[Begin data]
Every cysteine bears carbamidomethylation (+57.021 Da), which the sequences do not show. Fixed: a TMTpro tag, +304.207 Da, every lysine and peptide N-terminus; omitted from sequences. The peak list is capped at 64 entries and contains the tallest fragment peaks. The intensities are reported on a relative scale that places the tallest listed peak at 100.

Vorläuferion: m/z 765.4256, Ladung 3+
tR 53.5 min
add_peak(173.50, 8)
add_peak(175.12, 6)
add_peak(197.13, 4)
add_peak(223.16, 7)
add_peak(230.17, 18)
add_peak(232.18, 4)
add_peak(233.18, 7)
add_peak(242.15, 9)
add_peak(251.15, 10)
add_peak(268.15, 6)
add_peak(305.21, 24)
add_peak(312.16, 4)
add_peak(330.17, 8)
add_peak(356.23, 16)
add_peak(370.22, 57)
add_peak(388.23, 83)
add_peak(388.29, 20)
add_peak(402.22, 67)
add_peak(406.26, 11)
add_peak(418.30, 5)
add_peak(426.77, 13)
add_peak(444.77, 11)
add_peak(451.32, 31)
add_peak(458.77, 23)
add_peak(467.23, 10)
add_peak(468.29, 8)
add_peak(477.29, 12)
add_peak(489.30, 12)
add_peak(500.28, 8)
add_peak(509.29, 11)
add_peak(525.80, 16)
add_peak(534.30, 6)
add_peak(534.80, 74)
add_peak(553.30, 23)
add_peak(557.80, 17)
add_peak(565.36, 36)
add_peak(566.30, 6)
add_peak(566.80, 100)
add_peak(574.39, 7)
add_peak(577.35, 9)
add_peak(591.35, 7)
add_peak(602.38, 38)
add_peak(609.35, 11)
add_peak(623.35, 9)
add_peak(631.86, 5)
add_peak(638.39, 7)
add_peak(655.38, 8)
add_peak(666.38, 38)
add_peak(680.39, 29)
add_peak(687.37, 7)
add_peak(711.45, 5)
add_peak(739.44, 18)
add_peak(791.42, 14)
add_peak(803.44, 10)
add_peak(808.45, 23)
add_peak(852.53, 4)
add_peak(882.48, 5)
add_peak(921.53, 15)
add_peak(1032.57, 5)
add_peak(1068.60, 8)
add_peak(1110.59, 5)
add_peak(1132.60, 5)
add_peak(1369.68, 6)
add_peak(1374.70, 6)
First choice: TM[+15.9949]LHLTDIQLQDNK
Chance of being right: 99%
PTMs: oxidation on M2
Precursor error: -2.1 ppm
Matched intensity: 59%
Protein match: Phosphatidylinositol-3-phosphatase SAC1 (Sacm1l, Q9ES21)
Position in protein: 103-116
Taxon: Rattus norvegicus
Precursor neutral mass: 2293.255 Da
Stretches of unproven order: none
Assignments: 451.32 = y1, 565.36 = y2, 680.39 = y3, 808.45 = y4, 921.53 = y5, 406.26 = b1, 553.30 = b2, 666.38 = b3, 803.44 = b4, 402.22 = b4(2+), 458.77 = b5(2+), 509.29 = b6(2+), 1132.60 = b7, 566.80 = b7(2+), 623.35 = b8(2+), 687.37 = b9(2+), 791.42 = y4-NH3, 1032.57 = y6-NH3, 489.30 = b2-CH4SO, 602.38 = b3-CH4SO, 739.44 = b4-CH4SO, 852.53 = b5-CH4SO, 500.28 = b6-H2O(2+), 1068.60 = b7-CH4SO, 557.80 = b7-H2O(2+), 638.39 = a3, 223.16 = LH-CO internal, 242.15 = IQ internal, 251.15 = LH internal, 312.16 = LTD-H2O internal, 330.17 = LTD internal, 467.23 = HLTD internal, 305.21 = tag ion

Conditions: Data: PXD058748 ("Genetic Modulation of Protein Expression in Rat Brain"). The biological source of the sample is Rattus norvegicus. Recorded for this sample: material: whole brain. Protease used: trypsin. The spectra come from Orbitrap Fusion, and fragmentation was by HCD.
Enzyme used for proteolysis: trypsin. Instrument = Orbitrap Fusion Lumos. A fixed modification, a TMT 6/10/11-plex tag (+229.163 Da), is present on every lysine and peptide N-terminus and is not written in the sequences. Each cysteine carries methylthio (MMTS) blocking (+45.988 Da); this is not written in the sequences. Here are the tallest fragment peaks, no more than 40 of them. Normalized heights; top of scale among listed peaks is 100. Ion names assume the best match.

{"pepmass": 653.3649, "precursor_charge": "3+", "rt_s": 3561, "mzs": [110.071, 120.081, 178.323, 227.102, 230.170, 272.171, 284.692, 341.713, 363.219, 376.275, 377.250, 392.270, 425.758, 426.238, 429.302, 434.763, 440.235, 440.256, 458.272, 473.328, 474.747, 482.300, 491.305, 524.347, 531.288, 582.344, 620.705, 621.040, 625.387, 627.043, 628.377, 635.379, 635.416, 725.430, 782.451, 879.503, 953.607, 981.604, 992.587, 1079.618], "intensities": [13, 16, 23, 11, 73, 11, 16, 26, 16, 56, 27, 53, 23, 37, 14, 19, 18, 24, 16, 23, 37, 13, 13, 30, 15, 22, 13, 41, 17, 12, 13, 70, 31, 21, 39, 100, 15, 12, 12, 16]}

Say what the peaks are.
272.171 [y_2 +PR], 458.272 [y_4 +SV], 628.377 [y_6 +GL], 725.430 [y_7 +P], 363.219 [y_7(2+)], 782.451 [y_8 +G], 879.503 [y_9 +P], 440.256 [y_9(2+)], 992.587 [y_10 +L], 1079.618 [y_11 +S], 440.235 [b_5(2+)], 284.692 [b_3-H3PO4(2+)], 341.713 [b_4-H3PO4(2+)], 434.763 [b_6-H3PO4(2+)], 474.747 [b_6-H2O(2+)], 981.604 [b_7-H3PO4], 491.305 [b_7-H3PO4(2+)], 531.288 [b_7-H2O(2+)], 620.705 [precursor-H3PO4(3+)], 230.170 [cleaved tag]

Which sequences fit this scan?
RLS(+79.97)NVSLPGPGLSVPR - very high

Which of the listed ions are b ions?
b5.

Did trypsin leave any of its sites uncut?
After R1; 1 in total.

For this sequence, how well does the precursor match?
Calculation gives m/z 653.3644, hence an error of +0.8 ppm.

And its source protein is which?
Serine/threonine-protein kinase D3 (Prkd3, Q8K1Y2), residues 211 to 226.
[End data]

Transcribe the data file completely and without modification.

Every cysteine bears carbamidomethylation (+57.021 Da), which the sequences do not show. Fixed: a TMTpro tag, +304.207 Da, every lysine and peptide N-terminus; omitted from sequences. The peak list is capped at 64 entries and contains the tallest fragment peaks. The intensities are reported on a relative scale that places the tallest listed peak at 100.

Vorläuferion: m/z 765.4256, Ladung 3+
tR 53.5 min
add_peak(173.50, 8)
add_peak(175.12, 6)
add_peak(197.13, 4)
add_peak(223.16, 7)
add_peak(230.17, 18)
add_peak(232.18, 4)
add_peak(233.18, 7)
add_peak(242.15, 9)
add_peak(251.15, 10)
add_peak(268.15, 6)
add_peak(305.21, 24)
add_peak(312.16, 4)
add_peak(330.17, 8)
add_peak(356.23, 16)
add_peak(370.22, 57)
add_peak(388.23, 83)
add_peak(388.29, 20)
add_peak(402.22, 67)
add_peak(406.26, 11)
add_peak(418.30, 5)
add_peak(426.77, 13)
add_peak(444.77, 11)
add_peak(451.32, 31)
add_peak(458.77, 23)
add_peak(467.23, 10)
add_peak(468.29, 8)
add_peak(477.29, 12)
add_peak(489.30, 12)
add_peak(500.28, 8)
add_peak(509.29, 11)
add_peak(525.80, 16)
add_peak(534.30, 6)
add_peak(534.80, 74)
add_peak(553.30, 23)
add_peak(557.80, 17)
add_peak(565.36, 36)
add_peak(566.30, 6)
add_peak(566.80, 100)
add_peak(574.39, 7)
add_peak(577.35, 9)
add_peak(591.35, 7)
add_peak(602.38, 38)
add_peak(609.35, 11)
add_peak(623.35, 9)
add_peak(631.86, 5)
add_peak(638.39, 7)
add_peak(655.38, 8)
add_peak(666.38, 38)
add_peak(680.39, 29)
add_peak(687.37, 7)
add_peak(711.45, 5)
add_peak(739.44, 18)
add_peak(791.42, 14)
add_peak(803.44, 10)
add_peak(808.45, 23)
add_peak(852.53, 4)
add_peak(882.48, 5)
add_peak(921.53, 15)
add_peak(1032.57, 5)
add_peak(1068.60, 8)
add_peak(1110.59, 5)
add_peak(1132.60, 5)
add_peak(1369.68, 6)
add_peak(1374.70, 6)
First choice: TM[+15.9949]LHLTDIQLQDNK
Chance of being right: 99%
PTMs: oxidation on M2
Precursor error: -2.1 ppm
Matched intensity: 59%
Protein match: Phosphatidylinositol-3-phosphatase SAC1 (Sacm1l, Q9ES21)
Position in protein: 103-116
Taxon: Rattus norvegicus
Precursor neutral mass: 2293.255 Da
Stretches of unproven order: none
Assignments: 451.32 = y1, 565.36 = y2, 680.39 = y3, 808.45 = y4, 921.53 = y5, 406.26 = b1, 553.30 = b2, 666.38 = b3, 803.44 = b4, 402.22 = b4(2+), 458.77 = b5(2+), 509.29 = b6(2+), 1132.60 = b7, 566.80 = b7(2+), 623.35 = b8(2+), 687.37 = b9(2+), 791.42 = y4-NH3, 1032.57 = y6-NH3, 489.30 = b2-CH4SO, 602.38 = b3-CH4SO, 739.44 = b4-CH4SO, 852.53 = b5-CH4SO, 500.28 = b6-H2O(2+), 1068.60 = b7-CH4SO, 557.80 = b7-H2O(2+), 638.39 = a3, 223.16 = LH-CO internal, 242.15 = IQ internal, 251.15 = LH internal, 312.16 = LTD-H2O internal, 330.17 = LTD internal, 467.23 = HLTD internal, 305.21 = tag ion

Conditions: Data: PXD058748 ("Genetic Modulation of Protein Expression in Rat Brain"). The biological source of the sample is Rattus norvegicus. Recorded for this sample: material: whole brain. Protease used: trypsin. The spectra come from Orbitrap Fusion, and fragmentation was by HCD.
Enzyme used for proteolysis: trypsin. Instrument = Orbitrap Fusion Lumos. A fixed modification, a TMT 6/10/11-plex tag (+229.163 Da), is present on every lysine and peptide N-terminus and is not written in the sequences. Each cysteine carries methylthio (MMTS) blocking (+45.988 Da); this is not written in the sequences. Here are the tallest fragment peaks, no more than 40 of them. Normalized heights; top of scale among listed peaks is 100. Ion names assume the best match.

{"pepmass": 653.3649, "precursor_charge": "3+", "rt_s": 3561, "mzs": [110.071, 120.081, 178.323, 227.102, 230.170, 272.171, 284.692, 341.713, 363.219, 376.275, 377.250, 392.270, 425.758, 426.238, 429.302, 434.763, 440.235, 440.256, 458.272, 473.328, 474.747, 482.300, 491.305, 524.347, 531.288, 582.344, 620.705, 621.040, 625.387, 627.043, 628.377, 635.379, 635.416, 725.430, 782.451, 879.503, 953.607, 981.604, 992.587, 1079.618], "intensities": [13, 16, 23, 11, 73, 11, 16, 26, 16, 56, 27, 53, 23, 37, 14, 19, 18, 24, 16, 23, 37, 13, 13, 30, 15, 22, 13, 41, 17, 12, 13, 70, 31, 21, 39, 100, 15, 12, 12, 16]}

Say what the peaks are.
272.171 [y_2 +PR], 458.272 [y_4 +SV], 628.377 [y_6 +GL], 725.430 [y_7 +P], 363.219 [y_7(2+)], 782.451 [y_8 +G], 879.503 [y_9 +P], 440.256 [y_9(2+)], 992.587 [y_10 +L], 1079.618 [y_11 +S], 440.235 [b_5(2+)], 284.692 [b_3-H3PO4(2+)], 341.713 [b_4-H3PO4(2+)], 434.763 [b_6-H3PO4(2+)], 474.747 [b_6-H2O(2+)], 981.604 [b_7-H3PO4], 491.305 [b_7-H3PO4(2+)], 531.288 [b_7-H2O(2+)], 620.705 [precursor-H3PO4(3+)], 230.170 [cleaved tag]

Which sequences fit this scan?
RLS(+79.97)NVSLPGPGLSVPR - very high

Which of the listed ions are b ions?
b5.

Did trypsin leave any of its sites uncut?
After R1; 1 in total.

For this sequence, how well does the precursor match?
Calculation gives m/z 653.3644, hence an error of +0.8 ppm.

And its source protein is which?
Serine/threonine-protein kinase D3 (Prkd3, Q8K1Y2), residues 211 to 226.